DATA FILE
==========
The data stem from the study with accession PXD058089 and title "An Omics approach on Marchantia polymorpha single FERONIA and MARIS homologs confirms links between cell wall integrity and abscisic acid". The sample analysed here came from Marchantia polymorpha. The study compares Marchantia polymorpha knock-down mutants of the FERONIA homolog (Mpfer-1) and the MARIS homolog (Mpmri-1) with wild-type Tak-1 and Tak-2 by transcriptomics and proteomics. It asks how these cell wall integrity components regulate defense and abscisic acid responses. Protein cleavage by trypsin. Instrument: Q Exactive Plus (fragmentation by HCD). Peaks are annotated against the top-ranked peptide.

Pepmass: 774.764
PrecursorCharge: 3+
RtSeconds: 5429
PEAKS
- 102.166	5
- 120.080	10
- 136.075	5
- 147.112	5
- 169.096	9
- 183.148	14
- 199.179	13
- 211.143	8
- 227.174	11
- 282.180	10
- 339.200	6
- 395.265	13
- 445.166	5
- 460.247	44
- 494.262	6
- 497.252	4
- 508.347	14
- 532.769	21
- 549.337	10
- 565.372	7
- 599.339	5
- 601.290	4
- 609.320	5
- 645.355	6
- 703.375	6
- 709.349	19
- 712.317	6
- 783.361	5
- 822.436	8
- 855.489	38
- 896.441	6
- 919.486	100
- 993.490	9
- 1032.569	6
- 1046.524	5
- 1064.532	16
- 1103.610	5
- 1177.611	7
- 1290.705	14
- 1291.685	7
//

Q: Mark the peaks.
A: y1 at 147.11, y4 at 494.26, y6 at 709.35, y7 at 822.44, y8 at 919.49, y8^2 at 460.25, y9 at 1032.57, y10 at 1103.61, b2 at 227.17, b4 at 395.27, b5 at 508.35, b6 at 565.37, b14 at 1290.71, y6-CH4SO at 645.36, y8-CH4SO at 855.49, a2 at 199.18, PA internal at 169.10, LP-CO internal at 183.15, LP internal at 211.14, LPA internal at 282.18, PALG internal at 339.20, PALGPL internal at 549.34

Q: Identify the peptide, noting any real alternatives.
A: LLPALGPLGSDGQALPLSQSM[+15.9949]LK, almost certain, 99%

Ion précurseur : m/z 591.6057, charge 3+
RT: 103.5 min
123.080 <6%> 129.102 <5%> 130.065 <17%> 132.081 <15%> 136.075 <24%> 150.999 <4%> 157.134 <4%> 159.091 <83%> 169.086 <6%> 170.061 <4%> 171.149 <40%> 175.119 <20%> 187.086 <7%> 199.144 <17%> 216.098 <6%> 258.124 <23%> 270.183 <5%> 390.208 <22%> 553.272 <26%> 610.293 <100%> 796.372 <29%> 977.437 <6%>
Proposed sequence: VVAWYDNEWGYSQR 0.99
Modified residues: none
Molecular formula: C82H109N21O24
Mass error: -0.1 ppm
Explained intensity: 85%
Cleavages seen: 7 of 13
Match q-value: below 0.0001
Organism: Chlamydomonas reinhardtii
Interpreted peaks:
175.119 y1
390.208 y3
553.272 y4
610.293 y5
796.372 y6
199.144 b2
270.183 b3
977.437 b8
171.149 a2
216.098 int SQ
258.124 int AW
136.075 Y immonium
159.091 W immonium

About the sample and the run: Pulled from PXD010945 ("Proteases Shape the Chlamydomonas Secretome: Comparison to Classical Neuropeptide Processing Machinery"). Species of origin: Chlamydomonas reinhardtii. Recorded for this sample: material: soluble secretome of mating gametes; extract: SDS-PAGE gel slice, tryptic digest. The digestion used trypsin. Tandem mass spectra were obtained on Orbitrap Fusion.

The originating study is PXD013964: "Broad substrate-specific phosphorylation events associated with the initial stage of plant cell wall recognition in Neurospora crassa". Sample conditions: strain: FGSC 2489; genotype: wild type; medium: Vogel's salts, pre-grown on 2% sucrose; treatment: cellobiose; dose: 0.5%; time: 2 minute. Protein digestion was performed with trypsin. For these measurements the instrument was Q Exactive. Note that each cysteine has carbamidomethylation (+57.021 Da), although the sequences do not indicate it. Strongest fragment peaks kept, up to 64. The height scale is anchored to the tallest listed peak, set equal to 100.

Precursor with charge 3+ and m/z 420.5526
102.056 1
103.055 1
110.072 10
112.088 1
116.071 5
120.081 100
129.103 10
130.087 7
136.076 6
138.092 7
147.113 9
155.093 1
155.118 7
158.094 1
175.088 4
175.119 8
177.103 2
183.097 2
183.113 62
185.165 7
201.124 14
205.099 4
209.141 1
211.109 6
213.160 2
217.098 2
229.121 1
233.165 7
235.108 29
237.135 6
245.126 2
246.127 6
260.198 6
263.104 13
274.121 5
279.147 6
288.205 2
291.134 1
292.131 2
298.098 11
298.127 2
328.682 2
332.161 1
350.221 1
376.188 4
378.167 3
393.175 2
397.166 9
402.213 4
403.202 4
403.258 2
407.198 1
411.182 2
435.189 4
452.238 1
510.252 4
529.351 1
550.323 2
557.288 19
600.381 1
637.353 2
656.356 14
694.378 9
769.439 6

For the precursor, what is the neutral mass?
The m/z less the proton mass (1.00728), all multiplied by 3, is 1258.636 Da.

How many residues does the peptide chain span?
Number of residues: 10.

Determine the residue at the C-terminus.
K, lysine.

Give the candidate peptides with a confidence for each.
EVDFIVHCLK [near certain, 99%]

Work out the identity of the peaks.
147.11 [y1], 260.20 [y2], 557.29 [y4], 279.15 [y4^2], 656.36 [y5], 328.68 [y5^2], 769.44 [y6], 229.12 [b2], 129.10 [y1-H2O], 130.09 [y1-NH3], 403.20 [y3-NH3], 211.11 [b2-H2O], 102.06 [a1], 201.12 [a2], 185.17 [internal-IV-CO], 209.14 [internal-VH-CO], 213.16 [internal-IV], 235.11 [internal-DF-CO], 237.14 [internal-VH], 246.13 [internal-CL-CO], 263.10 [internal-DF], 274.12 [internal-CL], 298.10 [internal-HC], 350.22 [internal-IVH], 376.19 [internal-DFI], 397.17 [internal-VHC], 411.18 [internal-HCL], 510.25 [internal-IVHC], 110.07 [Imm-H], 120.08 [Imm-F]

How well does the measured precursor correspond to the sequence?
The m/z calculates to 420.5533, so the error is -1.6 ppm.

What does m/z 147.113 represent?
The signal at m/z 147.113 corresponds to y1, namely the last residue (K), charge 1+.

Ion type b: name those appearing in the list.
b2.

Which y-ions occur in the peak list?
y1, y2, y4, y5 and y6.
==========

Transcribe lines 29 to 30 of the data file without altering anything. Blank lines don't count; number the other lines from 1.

- 645.355	6
- 703.375	6